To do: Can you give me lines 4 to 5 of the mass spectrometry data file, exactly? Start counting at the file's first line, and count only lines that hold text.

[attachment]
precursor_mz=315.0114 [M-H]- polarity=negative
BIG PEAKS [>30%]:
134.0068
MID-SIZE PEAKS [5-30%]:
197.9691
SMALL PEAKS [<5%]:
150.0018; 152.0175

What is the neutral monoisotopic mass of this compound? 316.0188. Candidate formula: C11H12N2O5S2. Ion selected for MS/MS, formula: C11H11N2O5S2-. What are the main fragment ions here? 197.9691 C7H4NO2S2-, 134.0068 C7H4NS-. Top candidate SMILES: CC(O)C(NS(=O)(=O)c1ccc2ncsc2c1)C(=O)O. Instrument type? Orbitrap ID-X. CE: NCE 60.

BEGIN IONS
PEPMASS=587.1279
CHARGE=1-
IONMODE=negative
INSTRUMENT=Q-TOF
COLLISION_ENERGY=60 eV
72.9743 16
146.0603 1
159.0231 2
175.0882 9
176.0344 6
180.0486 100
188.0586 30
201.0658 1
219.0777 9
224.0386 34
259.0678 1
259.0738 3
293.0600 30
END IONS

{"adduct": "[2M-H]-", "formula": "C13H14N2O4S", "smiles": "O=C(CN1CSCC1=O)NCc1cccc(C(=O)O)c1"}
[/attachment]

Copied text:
MID-SIZE PEAKS [5-30%]:
197.9691